In Klickitat County, 15.5 percent of residents live below the Federal poverty level, according to the United States Census Bureau.
Thanks to the efforts of Heidi Venture, an independent consultant for rural non-profits, Washington Gorge Action Programs (WGAP) is teaming up with Skyline Hospital, Educational Service District (ESD) 112, Klickitat County Health Department, and Providence Hood River Memorial Hospital to bring a “Poverty Simulation” to Klickitat County.
“Poverty is complex and the experience of living in poverty is not something that can be understood very well by those of us who have never had the experience,” said Leslie Naramore, executive director for WGAP.
“Poverty Simulation” is designed to give participants a better understanding of what living in poverty is really like. The simulation has participants taking on roles of family members who all face a variety of challenging, but typical, circumstances. It is the participants’ task to provide food, shelter, and other basic necessities for their families by accessing various community resources during four, 15-minute “weeks.”
At the end of the simulation, there will be a debriefing period with trained facilitator Steve Roe.
“It can be a very frustrating process and participants should be prepared to have their biases and expectations challenged,” said Naramore.
The Poverty Simulation can be a profoundly moving experience, forcing people to think about the harsh realities of poverty faced by those in the community and how society can address the problem.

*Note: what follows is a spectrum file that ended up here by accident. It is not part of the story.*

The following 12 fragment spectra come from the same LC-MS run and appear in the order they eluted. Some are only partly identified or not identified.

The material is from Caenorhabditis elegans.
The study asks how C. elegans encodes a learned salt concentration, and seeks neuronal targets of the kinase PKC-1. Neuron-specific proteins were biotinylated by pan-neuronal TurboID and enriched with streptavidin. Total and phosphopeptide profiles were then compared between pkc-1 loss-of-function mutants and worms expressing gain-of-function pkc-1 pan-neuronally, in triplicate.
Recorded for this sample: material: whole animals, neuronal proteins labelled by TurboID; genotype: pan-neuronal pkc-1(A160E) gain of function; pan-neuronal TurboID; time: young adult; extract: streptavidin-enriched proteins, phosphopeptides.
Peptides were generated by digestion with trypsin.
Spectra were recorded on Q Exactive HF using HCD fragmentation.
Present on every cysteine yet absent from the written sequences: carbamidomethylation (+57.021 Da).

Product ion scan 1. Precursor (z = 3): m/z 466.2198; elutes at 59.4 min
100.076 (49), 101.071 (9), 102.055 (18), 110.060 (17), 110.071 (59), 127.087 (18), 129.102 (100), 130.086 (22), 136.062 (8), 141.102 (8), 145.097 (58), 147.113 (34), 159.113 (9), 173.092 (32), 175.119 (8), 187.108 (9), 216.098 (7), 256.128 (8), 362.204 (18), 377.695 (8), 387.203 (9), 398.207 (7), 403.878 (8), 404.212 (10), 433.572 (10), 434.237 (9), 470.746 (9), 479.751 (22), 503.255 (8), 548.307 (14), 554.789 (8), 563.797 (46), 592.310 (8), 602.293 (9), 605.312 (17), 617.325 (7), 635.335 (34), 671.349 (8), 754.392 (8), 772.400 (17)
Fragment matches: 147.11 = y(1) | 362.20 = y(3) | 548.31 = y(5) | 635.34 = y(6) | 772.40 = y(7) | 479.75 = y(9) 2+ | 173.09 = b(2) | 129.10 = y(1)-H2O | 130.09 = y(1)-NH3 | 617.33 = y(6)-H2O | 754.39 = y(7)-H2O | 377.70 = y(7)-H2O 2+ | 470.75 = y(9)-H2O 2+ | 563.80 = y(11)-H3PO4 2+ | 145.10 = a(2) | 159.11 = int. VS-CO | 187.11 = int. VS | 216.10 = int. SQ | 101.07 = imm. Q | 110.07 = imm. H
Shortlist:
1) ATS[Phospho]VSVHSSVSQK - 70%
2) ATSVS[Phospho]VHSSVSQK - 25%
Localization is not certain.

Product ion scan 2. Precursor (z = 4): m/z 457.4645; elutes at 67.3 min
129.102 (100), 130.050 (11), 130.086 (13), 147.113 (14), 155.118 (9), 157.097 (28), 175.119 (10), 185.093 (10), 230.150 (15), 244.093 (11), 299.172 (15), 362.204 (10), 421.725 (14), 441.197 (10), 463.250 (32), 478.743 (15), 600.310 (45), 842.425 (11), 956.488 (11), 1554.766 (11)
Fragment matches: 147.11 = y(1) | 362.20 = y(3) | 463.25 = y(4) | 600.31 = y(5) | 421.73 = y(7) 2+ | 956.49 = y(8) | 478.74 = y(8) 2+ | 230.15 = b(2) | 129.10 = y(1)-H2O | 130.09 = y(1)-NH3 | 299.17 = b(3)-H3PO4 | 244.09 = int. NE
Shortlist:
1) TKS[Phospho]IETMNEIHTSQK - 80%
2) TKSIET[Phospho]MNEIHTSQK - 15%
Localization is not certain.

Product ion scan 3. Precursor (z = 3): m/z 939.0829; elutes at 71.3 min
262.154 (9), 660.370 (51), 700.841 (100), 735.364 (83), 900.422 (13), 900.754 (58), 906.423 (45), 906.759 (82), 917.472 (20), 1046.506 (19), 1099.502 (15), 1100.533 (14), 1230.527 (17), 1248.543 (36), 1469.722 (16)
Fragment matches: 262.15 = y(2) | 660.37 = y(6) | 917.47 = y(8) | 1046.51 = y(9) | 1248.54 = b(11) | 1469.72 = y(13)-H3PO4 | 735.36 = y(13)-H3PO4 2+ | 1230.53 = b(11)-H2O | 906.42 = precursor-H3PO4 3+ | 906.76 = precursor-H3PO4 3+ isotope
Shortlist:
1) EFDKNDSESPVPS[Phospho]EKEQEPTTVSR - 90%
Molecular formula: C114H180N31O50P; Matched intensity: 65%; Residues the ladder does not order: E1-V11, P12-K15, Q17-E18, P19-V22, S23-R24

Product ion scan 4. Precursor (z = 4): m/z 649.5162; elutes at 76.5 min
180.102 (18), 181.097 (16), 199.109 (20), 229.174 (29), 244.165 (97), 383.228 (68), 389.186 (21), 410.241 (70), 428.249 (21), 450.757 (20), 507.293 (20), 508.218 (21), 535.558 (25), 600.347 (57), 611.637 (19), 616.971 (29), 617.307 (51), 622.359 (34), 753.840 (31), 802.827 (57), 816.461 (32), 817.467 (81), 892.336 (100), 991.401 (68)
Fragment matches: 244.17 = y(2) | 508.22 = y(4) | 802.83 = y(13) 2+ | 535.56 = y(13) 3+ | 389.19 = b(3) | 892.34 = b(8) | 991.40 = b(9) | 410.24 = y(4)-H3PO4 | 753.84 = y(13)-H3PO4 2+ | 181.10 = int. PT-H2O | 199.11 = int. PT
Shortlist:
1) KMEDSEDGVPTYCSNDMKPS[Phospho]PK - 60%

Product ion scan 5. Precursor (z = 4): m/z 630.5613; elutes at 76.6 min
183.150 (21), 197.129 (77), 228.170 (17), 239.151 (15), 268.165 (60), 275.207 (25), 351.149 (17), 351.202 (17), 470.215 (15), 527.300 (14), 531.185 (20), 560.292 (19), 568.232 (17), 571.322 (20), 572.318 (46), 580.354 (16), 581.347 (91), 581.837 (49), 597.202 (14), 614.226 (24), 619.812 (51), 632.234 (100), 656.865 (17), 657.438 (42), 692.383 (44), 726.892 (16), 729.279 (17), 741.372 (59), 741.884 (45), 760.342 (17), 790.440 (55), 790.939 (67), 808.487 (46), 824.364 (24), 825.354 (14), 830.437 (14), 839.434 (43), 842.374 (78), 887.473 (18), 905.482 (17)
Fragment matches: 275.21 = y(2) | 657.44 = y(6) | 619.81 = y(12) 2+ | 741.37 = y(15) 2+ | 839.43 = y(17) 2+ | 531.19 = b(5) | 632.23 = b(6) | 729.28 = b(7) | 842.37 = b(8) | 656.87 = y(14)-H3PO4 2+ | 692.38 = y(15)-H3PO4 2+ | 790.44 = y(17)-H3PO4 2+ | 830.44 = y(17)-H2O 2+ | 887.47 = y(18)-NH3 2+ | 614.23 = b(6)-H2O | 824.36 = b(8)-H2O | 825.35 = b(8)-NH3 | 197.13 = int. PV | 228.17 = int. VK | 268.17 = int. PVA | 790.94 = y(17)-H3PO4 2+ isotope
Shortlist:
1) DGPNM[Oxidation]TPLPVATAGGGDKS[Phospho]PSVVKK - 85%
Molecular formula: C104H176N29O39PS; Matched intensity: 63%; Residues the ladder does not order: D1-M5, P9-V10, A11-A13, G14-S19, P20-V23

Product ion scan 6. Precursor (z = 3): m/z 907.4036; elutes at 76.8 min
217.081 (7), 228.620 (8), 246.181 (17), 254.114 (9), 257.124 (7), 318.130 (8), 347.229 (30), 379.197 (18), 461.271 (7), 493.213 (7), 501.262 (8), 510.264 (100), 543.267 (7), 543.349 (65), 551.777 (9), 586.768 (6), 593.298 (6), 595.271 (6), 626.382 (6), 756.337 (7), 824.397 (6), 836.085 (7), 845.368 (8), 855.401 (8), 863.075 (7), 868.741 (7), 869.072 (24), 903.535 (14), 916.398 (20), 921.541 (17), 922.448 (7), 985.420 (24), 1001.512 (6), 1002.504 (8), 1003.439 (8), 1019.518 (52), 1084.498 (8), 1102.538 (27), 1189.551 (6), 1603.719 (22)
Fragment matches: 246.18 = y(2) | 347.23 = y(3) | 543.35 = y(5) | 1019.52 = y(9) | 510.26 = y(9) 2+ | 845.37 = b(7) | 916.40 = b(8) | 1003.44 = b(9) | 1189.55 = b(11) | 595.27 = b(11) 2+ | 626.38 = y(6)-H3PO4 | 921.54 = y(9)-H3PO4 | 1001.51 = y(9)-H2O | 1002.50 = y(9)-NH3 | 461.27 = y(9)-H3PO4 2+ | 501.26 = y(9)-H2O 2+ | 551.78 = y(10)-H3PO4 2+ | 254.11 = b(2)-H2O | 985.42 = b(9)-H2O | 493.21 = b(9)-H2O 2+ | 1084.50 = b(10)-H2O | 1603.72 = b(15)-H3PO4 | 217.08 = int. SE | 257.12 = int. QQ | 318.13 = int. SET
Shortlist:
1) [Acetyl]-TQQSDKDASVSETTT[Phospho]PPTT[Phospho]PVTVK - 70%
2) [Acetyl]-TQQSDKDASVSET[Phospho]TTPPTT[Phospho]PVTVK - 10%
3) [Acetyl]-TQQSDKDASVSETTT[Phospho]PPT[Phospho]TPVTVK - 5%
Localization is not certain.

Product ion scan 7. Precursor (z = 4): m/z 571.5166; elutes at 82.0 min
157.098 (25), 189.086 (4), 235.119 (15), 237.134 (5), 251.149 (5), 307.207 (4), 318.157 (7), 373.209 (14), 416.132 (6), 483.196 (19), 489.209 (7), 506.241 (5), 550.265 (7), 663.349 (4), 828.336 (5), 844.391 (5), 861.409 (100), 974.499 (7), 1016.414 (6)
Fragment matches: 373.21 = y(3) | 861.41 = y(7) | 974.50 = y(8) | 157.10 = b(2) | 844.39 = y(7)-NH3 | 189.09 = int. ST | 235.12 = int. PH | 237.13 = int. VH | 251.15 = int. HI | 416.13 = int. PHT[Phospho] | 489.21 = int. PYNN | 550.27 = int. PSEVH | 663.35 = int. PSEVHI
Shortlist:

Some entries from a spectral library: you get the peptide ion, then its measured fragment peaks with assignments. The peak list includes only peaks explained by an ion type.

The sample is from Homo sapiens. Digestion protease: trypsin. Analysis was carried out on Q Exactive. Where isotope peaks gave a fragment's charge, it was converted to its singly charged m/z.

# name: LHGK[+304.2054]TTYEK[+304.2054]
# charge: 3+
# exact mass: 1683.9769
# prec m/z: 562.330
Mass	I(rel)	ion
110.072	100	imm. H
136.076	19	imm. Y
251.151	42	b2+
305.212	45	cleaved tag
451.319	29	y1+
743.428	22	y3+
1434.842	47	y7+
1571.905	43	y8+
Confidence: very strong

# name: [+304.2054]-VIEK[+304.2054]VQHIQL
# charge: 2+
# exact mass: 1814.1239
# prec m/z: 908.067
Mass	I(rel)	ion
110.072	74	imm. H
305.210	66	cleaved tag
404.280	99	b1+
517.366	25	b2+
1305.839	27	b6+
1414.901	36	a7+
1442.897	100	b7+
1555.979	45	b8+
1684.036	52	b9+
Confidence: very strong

Poverty Simulations were started by a Community Action Network (CAN) in Jefferson City, Mo., in 2015. According to the Poverty Simulation website, the goal of the simulation is to “Bridge that gap from misconception to understanding. The community action poverty simulation (CAPS) is an interactive immersion experience. It sensitizes community participants to the realities of poverty. CAPS is not a game. It is based on real Community Action clients and their lives. CAPS exist to: Promote poverty awareness, increase understanding and inspire local change.”
“It is the first step to getting people and communities engaged. Our target audience with this simulation is local persons who can make a difference, whether it be people who set wages in the area, landlords, or just people who have the desire to better understand the realities that our families, neighbors, and communities face every day,” said Naramore.
The Poverty Simulation is scheduled for March 6 from 9 a.m. to noon at Grace Baptist Church in White Salmon. People who are interested in attending the Poverty Simulation should contact Nara-more at firstname.lastname@example.org
There is room for 80 participants. WGAP is also seeking 20 persons who have lived through the experience to play the role of resource providers. Childcare and lunch will be provided.